The new show also features over 50 paintings, attributed to a gallery in Agincourt. In reality, they are part of Ramsay's own collection, many of which were bought off eBay. He's spun stories from the works, like one image with a cat in the background, which Ramsay insists is Mrs. Schoenfeld's pet, Clara, that has mysteriously affected the lives of many Agincourt citizens.

Ramsay knows diving so deep into the characters of an imaginary town (ask him about Anson Tennant's trip on the Lusitania) may prompt some to speculate on his mental health.

"My shrink says Agincourt is very therapeutic. I've been able to work through personal issues," Ramsay says, reassuringly. "He said it's OK until I decide to pack my bags and move there."

Indeed, don't look for Ramsay in the Tennant family tree or any of the displays.

"Somebody once accused me of being the mayor," he says. "That's an elected office, and no one would cast a ballot for me."

He may not be mayor, but he's something more powerful — creator.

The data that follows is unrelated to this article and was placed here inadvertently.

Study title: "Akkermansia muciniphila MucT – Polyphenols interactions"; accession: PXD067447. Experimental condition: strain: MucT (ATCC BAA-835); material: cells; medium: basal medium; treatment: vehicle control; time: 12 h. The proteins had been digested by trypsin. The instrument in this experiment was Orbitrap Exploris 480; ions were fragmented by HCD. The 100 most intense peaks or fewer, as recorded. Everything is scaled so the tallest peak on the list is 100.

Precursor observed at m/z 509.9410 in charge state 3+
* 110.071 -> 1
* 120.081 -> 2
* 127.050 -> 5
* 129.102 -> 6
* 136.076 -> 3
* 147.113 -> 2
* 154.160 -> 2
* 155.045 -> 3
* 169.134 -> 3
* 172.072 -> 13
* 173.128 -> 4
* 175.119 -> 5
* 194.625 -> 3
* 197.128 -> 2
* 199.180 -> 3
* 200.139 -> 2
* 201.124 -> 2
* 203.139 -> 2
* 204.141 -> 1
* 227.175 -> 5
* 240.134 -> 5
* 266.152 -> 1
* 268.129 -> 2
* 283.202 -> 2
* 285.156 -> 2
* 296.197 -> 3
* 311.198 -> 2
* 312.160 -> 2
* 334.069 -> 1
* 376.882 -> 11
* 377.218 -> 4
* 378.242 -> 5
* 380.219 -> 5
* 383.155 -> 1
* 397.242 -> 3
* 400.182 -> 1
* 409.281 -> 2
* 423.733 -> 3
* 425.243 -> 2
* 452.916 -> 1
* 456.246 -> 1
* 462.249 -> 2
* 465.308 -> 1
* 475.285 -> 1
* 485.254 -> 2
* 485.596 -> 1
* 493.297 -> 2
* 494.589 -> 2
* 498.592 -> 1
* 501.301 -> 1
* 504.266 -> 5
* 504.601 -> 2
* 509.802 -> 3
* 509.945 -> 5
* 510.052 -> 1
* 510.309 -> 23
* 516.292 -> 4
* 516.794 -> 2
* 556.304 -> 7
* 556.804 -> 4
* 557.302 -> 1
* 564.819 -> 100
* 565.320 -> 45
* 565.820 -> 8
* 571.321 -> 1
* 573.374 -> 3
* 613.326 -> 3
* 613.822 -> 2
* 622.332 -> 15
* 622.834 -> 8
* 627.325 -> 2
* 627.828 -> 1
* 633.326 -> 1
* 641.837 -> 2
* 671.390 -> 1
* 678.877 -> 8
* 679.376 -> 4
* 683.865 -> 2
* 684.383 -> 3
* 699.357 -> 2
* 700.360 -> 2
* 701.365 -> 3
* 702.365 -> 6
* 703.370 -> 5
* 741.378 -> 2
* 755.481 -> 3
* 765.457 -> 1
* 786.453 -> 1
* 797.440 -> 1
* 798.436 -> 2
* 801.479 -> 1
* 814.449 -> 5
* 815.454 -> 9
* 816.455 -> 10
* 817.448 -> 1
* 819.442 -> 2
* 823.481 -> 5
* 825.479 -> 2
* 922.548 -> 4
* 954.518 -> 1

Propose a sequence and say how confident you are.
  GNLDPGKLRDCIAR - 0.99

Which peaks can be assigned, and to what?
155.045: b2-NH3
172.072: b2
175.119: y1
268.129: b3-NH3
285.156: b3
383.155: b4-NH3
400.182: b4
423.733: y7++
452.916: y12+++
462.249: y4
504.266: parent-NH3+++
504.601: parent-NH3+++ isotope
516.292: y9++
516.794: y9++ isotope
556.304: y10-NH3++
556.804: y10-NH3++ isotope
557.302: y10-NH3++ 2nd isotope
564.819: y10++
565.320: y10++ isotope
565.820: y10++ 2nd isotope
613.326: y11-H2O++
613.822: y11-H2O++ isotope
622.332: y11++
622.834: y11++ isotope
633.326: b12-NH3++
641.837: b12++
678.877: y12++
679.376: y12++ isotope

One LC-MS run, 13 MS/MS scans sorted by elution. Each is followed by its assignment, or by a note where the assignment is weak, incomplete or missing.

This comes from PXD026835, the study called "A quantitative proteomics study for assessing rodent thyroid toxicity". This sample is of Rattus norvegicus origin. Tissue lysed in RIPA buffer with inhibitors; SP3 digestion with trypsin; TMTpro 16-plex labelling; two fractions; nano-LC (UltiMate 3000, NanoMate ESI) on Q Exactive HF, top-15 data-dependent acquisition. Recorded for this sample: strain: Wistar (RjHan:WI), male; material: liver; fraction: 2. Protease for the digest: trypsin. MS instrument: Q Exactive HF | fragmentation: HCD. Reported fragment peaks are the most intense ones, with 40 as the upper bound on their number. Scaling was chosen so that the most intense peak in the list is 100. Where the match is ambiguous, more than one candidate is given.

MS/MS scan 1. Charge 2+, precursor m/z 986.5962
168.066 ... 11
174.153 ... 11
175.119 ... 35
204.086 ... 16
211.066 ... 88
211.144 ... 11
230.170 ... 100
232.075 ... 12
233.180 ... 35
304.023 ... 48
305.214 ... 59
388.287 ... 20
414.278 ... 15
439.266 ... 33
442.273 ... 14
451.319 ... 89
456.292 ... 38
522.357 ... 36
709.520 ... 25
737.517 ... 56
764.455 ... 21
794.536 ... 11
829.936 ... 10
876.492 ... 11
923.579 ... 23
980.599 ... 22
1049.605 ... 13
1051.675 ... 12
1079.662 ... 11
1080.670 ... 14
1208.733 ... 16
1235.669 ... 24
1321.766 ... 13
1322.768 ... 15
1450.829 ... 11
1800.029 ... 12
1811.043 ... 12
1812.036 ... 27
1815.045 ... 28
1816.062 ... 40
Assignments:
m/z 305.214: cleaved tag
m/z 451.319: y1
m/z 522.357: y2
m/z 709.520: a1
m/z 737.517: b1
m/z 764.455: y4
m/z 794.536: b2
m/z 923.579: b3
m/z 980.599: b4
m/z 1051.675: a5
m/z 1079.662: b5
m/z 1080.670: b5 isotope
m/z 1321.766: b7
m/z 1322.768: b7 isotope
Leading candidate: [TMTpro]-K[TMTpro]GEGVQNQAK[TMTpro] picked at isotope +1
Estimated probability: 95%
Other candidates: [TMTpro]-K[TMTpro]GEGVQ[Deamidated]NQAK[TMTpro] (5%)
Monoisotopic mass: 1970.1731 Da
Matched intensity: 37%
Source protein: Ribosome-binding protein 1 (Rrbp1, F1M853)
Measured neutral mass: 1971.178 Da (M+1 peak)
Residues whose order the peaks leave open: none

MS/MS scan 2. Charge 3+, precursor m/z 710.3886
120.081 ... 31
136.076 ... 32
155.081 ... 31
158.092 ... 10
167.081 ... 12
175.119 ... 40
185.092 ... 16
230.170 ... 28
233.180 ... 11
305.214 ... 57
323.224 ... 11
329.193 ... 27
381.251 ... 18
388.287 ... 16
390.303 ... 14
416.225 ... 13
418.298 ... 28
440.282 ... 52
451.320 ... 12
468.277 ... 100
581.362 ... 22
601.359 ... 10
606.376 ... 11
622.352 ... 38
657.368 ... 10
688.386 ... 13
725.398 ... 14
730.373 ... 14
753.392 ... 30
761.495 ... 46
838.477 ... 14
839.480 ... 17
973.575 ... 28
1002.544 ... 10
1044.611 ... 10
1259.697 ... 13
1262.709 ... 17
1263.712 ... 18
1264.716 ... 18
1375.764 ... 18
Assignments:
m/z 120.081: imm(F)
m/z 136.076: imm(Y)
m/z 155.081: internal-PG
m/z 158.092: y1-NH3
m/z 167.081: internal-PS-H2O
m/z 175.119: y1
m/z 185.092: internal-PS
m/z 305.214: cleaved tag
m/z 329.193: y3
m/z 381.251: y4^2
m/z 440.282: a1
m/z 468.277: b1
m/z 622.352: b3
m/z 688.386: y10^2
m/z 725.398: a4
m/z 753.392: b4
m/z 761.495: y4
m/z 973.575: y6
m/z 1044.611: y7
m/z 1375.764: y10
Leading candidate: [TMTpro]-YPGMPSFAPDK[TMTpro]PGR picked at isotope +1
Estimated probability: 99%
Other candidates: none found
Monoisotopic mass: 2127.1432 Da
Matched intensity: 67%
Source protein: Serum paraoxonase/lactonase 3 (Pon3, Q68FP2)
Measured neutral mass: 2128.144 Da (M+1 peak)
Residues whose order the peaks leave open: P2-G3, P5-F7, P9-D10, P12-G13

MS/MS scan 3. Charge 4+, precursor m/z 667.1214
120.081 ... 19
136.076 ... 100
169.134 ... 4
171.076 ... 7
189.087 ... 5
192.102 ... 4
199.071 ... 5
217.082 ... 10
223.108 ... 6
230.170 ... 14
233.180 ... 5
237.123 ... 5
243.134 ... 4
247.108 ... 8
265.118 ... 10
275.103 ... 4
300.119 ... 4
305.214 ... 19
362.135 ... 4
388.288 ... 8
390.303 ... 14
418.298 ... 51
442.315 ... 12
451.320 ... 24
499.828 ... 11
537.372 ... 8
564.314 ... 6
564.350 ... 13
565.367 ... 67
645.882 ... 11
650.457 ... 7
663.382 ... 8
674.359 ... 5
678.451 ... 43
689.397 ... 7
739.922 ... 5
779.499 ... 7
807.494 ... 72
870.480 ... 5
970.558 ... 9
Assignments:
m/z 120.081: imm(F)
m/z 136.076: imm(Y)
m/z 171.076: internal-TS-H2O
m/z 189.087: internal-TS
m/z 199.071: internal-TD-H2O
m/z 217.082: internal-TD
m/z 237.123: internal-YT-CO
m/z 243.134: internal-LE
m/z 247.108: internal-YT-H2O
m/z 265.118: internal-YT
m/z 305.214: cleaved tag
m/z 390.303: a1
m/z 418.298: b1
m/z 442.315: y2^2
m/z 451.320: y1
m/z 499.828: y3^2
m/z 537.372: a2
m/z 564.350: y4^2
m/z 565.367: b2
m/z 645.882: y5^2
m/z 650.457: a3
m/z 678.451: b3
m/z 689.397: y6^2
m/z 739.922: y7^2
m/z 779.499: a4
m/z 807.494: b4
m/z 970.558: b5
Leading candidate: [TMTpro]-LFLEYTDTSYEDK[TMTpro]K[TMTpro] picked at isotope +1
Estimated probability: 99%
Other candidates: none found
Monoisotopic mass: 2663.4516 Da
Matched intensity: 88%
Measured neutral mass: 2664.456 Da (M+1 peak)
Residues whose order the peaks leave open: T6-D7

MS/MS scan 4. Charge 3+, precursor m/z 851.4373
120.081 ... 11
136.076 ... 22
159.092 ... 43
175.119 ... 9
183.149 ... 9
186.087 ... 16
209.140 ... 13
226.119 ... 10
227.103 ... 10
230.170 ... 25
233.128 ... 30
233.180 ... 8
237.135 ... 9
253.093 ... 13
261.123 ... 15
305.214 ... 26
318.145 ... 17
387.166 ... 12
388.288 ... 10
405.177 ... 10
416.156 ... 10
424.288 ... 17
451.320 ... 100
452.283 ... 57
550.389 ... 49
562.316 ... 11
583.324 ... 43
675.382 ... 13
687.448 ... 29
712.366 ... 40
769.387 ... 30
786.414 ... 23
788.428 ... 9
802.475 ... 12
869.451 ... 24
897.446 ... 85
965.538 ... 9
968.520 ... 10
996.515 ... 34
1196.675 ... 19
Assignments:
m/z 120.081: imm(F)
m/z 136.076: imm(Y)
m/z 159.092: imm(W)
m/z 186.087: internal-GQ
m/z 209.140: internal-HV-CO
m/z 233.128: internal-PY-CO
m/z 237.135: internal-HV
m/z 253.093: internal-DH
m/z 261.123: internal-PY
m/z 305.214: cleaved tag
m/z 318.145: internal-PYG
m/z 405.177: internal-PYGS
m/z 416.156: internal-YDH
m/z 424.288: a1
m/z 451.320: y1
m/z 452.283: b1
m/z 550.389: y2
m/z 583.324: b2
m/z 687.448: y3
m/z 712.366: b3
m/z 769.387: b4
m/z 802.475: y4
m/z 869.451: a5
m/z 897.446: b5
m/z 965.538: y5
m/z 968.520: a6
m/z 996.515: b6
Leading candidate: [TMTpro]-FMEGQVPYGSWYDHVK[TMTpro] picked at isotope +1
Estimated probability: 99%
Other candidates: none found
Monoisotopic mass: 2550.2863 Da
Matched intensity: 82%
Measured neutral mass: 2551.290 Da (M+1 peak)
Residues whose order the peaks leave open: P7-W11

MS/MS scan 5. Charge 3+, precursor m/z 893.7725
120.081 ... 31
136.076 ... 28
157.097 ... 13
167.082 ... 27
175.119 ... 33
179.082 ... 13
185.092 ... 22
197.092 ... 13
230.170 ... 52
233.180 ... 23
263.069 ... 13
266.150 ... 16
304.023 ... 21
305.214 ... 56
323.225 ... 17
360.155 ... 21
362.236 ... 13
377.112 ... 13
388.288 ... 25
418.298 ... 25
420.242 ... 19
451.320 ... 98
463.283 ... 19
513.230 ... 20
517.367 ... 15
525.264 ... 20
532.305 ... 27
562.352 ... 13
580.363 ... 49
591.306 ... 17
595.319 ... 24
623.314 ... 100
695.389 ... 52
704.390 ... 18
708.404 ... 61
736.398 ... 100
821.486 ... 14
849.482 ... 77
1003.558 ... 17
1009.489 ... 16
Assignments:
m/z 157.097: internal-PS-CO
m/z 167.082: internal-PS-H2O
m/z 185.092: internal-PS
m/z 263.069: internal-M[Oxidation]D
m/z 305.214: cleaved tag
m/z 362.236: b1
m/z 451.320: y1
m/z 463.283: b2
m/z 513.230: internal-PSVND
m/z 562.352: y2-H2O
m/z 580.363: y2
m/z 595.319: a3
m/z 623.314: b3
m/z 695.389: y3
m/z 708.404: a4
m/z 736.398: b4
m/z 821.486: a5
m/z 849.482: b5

"I get to name schools after people schools would never be named after. I seriously doubt there's a Clarence Darrow Elementary," he says.

He credits the Agincourt project with making him a better teacher.

"I'm lucky to have the job I do, to hang around with people more creative than me. My contribution has largely been hallucinatory," he explains. "This has been a joy to have inadvertently created this, largely because so many people have come to play, to have people come collaborate and bring to the table skills I could never possess, like a quilter or a blacksmith."

If you go

What: Closing reception for "Agincourt Homecoming"

When: 2 to 4 p.m. Sunday

Where: Rourke Art Museum, 521 Main Ave., Moorhead

Info: or (701) 236-8861